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Ball Review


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Make That List and Visit Your Pro Shop THE HOLIDAY SHOPPING SEASON is here. If you’re like me, each year it seems

to become increasingly difficult to find special or unique gifts for our loved ones. This year, try visiting your local bowling pro shop for gift ideas. This is a

great idea, and not just because I’m in the pro shop business. There are many small-ticket items such as towels, ball cleaners, tape and other needed acces- sories that make ideal stocking stuffers. Most shops also offer gift certificates, which can be used for products or services performed by the house pro. Of course, you could also choose bowling balls, based on the reviews you

read here in Bowlers Journal. As we all know, there comes a time when every bowler either needs or wants a new ball. One note of caution: When buying a ball for a loved one, encourage the

beneficiary to speak with a qualified IBPSIA-certified ball driller to determine the layout choice that’s best suited for his or her game. Specs such as ball speed, axis tilt and rotation and one’s PAP all influence the layout choice... and will help make your generous gift a gift that keeps on giving lots of strikes.


THE TESTING JB’s on 41 in Milwaukee and Classic Lanes in Oak Creek, Wis., hosted this month’s testing. We used a fresh house pattern, as well as a fresh Challenge series pattern: Route 66. We also bowled on these patterns after breakdown and transition occurred — after about 12 games of use. The test staff included numerous league bowlers with various skill levels and lane play abilities. Special thanks to Tom Cavey and Eddie Vahradian for their assistance and feedback. Cavey’s physical game specs are: 350 rev rate, 15 degrees of tilt, 70 degrees of axis rotation and 17-mph ball speed. Vahradian’s specs are: 450 rev rate, 12 degrees of tilt, 40 degrees of axis rotation and 19-mph ball speed. Both players average north of 220.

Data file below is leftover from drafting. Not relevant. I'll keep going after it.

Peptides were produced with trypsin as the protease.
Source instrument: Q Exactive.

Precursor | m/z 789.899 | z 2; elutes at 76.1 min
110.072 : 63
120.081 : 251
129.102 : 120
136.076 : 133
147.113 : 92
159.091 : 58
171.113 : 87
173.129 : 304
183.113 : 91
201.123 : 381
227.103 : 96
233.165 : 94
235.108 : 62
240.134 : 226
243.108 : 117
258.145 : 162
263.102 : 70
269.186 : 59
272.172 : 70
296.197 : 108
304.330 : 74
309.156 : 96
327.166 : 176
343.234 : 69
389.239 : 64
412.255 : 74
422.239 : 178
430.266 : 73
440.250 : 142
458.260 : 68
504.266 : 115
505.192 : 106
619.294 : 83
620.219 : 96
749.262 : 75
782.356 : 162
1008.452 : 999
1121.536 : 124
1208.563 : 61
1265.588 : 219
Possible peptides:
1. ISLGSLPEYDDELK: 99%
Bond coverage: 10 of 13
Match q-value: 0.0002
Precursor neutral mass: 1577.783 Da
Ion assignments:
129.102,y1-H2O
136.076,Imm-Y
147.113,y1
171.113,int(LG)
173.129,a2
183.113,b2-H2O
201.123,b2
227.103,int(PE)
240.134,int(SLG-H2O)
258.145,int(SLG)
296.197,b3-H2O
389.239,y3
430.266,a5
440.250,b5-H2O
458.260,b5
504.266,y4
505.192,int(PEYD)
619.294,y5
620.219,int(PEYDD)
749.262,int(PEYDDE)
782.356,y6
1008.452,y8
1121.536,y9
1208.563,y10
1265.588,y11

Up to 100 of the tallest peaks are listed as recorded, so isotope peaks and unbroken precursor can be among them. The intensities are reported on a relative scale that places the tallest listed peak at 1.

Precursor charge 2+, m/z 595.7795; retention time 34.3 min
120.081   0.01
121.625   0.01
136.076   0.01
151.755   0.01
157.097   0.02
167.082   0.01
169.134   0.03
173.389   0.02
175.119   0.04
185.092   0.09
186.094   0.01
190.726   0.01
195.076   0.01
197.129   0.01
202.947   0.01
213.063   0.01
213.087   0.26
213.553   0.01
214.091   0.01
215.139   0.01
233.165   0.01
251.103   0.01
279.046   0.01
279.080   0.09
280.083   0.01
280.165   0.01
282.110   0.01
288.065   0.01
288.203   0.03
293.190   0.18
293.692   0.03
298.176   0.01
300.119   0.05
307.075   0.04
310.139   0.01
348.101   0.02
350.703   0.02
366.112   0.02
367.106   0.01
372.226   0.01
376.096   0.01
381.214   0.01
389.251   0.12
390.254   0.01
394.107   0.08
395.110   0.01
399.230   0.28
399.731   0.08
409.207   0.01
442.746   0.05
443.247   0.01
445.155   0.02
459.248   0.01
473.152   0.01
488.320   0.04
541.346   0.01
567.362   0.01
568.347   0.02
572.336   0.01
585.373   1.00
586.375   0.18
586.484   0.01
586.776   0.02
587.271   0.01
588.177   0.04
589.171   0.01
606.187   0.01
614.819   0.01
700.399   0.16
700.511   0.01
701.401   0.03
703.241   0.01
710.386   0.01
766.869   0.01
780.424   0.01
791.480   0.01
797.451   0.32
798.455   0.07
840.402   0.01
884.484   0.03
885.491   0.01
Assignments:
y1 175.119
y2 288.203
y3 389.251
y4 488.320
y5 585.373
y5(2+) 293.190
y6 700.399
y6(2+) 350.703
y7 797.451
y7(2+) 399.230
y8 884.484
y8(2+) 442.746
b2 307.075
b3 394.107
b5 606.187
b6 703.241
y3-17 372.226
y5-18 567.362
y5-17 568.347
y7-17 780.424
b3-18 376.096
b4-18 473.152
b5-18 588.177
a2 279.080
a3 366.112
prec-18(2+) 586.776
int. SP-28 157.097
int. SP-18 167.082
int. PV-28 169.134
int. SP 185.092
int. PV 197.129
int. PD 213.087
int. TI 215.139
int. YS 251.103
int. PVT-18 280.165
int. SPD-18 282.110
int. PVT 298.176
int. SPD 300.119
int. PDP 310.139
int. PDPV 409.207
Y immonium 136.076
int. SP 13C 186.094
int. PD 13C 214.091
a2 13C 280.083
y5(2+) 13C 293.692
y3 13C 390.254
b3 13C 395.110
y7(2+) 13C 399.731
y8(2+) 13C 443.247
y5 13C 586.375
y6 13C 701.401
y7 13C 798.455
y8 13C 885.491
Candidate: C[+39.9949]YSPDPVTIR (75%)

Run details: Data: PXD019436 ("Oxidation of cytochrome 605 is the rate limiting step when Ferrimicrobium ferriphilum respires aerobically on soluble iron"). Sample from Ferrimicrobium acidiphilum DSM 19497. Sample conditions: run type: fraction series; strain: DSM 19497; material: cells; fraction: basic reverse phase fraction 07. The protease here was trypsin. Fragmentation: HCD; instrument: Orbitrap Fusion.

HOOK POTENTIAL 35-45: Balls with lower total hook ranges, best suited for lighter oil concentrations. Players with slower speeds or higher rev rates may also prefer balls in this range for medium oil applications. 45-51: Balls with medium hook ability, best suited for the vast majority of “typical house shots” and some lower-volume Sport patterns. This hook range should be represented by the “center- piece” ball in most arsenals. 51-60+: Balls with greater total hook, designed for heavier oil volumes. Players with higher speeds or lower rev rates, who need added lane traction, may also prefer balls in this range.

LENGTH RATINGS 8-12: Earlier rolling balls that read the lane sooner. These products generally come factory-sand- ed with lower grit surfaces, and match up well with speed-dominant styles and those bowling on longer patterns. 12-15: Medium-length balls that produce easier length through the midlane. Good for most house shots and medium-volume Sport patterns. 15-19+: Balls offering extra length for those bowling on lighter oil concentrations. Also ben- eficial for slower speed players, or those with higher rev rates needing added push downlane.

BREAKPOINT SHAPE 10-13: Slower-response balls that read the friction areas more gradually. This range may in- clude balls with a urethane or mild reactive cover, designed for a smooth arc to the pocket. Can also help those with higher rev rates control motion and match up well from outside angles of attack.

13-15: Balls rated for slightly stronger and quicker reactions when encountering friction areas (as when the ball leaves the oil pattern). This range offers a balance of control and back-end angularity.

Each month, BowlersJournal interactive will reprint the BJ ball review.

15-18+: Balls that respond more quickly and aggressively to friction areas. This range can help those with less hand action create more angularity near the pocket. Also preferred when playing deeper inside angles, which generally require more entry angle for above-average pin carry.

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